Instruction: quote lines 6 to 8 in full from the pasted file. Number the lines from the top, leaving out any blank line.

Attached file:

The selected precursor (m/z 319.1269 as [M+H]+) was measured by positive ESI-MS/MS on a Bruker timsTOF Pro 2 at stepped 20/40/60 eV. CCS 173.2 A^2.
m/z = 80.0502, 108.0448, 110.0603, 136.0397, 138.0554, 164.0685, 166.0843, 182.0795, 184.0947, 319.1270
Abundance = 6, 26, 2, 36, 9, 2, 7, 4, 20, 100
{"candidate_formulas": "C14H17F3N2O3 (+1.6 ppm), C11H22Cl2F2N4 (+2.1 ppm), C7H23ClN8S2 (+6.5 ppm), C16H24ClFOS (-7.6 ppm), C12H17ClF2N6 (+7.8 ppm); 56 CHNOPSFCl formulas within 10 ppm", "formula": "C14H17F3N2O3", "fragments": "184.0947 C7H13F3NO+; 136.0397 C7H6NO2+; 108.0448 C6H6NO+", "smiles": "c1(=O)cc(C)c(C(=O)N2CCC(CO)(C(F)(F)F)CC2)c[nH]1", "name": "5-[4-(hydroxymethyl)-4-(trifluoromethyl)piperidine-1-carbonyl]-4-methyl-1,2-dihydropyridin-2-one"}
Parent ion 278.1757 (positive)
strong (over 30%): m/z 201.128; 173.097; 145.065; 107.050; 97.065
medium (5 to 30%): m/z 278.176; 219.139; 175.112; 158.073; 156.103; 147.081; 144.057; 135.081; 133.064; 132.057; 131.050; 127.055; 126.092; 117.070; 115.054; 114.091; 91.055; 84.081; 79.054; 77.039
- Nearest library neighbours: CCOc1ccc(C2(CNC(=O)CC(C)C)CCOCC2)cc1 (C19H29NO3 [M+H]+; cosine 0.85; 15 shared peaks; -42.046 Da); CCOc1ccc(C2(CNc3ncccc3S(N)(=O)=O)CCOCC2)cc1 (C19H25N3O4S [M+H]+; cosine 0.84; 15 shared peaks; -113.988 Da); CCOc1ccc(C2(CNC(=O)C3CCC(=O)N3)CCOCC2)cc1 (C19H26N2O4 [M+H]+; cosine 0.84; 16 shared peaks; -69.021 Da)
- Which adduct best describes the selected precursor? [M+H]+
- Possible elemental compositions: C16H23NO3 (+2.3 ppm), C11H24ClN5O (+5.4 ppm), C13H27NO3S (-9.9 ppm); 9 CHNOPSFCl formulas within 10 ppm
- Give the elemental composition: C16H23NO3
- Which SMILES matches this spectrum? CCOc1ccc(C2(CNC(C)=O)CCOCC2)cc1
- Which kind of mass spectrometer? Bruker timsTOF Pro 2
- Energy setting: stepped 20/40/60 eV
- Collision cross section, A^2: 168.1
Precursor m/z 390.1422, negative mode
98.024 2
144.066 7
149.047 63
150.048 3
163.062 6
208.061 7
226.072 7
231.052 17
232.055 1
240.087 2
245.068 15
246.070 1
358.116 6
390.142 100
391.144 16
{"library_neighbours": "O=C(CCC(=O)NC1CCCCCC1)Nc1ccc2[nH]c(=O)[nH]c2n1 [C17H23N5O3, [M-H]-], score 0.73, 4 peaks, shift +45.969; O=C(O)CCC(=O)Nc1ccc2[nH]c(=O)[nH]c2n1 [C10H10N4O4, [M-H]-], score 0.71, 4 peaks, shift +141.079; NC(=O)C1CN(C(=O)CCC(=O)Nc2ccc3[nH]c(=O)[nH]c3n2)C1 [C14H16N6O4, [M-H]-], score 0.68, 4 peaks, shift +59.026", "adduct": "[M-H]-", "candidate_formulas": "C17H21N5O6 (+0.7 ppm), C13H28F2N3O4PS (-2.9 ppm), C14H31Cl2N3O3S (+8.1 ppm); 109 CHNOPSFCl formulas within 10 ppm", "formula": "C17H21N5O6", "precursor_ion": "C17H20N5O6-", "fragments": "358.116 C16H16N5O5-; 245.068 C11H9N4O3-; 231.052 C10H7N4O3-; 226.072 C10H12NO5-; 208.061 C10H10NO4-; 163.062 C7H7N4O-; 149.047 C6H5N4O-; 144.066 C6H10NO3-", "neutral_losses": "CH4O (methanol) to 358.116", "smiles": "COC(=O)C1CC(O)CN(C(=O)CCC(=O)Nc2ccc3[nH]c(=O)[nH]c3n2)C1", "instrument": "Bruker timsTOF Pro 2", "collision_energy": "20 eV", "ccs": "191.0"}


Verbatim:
strong (over 30%): m/z 201.128; 173.097; 145.065; 107.050; 97.065
medium (5 to 30%): m/z 278.176; 219.139; 175.112; 158.073; 156.103; 147.081; 144.057; 135.081; 133.064; 132.057; 131.050; 127.055; 126.092; 117.070; 115.054; 114.091; 91.055; 84.081; 79.054; 77.039
- Nearest library neighbours: CCOc1ccc(C2(CNC(=O)CC(C)C)CCOCC2)cc1 (C19H29NO3 [M+H]+; cosine 0.85; 15 shared peaks; -42.046 Da); CCOc1ccc(C2(CNc3ncccc3S(N)(=O)=O)CCOCC2)cc1 (C19H25N3O4S [M+H]+; cosine 0.84; 15 shared peaks; -113.988 Da); CCOc1ccc(C2(CNC(=O)C3CCC(=O)N3)CCOCC2)cc1 (C19H26N2O4 [M+H]+; cosine 0.84; 16 shared peaks; -69.021 Da)